Episode 30 – “Cancer Epidemiology” by Pranoti Pradhan

Runner-Up; Graduate & Professional: “Excellence in Podcasting” Competition

Sponsored by the Robert Penn Warren Center for the Humanities in collaboration with the Center for Teaching and the Office of Immersion Resources.

What do nuns, chimney sweeps, and tobacco smokers have in common? Well, you’ll just have to listen to unravel the answer to this riddle. In this episode of VandyVox, Pranoti Pradhan explores how cancer epidemiology sprung to life and directs our attention towards the future of the field regarding health disparities. She was awarded runner-up in the graduate and professional students category for the Excellence in Podcasting competition. The featured audio is a component of the larger podcast “Going Viral,” Season 2 Episode 5 “Cancer Epidemiology”

“Going Viral” is a podcast with a mission for listeners to “understand the basics of epidemiology – health for the population,” co-created by Pranoti Pradhan, a Ph.D. student in Epidemiology at Vanderbilt University, and Saimrunali Dadigala, a Master of Biomedical Sciences student at Tufts University. Together, the pair communicate scientific information surrounding the basics of epidemiology and interview experts and field specialists to discuss epidemiological relevance to modern society.

To build a common knowledge base between herself and the listener, Pranoti approaches the historical lens of cancer epidemiology as a chronological tale of creation. Storytelling in this manner plops the budding science into contextual relevance, creating a cast of characters to capture the audience’s attention. From this vantage point, listeners are exposed to the scientific method in action as Pranoti strings together a series of observations and highlights how they shaped a novel medical field. More than just stories, these tales operate as case studies, an effective teaching tool to relate conceptual ideas to real-world situations.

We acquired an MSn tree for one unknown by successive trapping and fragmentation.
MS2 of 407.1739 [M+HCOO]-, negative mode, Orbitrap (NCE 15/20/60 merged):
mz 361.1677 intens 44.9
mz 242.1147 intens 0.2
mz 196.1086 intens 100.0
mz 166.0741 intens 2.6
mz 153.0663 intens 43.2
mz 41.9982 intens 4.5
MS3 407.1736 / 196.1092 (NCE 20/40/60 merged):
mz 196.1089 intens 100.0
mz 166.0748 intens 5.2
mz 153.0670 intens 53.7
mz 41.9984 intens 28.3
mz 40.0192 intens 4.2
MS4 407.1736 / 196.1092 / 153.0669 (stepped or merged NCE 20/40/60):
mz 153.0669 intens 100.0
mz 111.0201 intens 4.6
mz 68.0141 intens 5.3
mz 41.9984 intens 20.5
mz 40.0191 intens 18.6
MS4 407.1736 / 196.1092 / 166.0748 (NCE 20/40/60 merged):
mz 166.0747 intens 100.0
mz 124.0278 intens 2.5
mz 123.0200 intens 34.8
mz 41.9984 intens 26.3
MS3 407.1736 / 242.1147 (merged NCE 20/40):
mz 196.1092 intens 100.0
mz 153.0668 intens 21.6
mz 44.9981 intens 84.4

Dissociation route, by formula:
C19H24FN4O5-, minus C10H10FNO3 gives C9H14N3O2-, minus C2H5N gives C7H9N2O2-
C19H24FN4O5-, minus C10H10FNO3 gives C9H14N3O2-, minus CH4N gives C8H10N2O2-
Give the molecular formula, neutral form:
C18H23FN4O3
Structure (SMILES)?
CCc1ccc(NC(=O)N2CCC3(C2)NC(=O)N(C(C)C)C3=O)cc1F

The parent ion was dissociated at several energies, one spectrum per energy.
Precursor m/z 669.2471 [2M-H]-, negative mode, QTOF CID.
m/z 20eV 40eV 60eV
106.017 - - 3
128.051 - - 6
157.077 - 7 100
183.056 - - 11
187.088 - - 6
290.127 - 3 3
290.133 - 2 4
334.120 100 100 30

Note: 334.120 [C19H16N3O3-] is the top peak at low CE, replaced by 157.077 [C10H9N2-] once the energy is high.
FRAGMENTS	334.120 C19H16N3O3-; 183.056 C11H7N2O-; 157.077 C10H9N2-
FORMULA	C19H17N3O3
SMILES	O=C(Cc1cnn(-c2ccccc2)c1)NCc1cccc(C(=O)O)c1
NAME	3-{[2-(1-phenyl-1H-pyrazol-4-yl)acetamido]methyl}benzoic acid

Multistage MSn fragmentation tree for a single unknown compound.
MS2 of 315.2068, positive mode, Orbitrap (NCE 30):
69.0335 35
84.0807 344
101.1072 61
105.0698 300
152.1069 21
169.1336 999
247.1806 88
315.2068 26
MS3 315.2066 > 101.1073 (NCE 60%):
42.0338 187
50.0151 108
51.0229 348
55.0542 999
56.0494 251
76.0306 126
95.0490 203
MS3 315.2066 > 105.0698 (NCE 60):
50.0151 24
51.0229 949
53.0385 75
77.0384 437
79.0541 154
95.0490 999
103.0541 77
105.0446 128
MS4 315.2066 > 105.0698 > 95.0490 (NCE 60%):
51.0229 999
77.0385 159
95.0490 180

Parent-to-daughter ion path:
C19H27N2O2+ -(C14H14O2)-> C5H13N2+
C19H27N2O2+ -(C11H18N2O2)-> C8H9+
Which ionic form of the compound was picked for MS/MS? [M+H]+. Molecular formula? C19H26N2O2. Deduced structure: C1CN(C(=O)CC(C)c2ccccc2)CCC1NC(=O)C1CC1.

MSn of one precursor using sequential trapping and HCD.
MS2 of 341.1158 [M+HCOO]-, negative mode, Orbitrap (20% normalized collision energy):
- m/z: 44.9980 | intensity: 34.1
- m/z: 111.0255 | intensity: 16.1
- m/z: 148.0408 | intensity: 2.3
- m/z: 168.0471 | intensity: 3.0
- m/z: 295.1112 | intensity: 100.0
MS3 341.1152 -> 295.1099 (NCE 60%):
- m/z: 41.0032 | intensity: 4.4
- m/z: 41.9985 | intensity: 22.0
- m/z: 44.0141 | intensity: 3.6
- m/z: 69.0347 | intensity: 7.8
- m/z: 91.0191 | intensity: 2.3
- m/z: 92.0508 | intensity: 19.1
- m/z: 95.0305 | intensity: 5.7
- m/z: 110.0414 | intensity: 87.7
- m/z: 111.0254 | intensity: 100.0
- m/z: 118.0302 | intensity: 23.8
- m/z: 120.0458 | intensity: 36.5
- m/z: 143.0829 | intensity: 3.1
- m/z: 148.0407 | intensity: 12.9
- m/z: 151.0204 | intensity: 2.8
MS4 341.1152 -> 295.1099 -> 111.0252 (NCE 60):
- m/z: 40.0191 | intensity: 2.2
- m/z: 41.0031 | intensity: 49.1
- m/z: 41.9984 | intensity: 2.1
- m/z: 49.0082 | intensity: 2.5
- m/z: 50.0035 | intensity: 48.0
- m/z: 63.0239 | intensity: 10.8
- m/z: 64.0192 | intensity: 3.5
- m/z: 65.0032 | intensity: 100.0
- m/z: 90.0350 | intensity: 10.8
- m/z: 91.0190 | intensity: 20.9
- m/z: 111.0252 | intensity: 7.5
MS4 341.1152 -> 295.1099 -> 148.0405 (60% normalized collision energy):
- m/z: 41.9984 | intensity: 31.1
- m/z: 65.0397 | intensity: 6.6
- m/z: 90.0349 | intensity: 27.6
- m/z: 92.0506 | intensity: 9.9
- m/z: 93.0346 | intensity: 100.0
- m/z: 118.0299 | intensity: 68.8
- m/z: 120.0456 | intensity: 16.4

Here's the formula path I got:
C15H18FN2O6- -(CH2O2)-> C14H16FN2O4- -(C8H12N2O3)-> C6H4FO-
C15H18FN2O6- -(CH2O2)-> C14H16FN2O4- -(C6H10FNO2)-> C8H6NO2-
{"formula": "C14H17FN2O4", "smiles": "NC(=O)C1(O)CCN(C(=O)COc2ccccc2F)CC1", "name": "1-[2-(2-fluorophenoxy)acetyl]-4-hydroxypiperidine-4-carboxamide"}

As Pranoti shifts from past to present and the field of cancer epidemiology broadens, she continues to provide corporeal evidence to help listeners latch on to otherwise abstract considerations of health disparities. Applying a compare-and-contrast analysis when discussing the ways epidemiological factors diverge between different types of cancer, she provides supporting examples that highlight differences in health disparities. For instance, Pranoti asserts that certain types of risk are controllable, compared to those that are generally unavoidable, such as those influenced by genetic inheritance, socioeconomic status, disabilities, or race and ethnicity factors.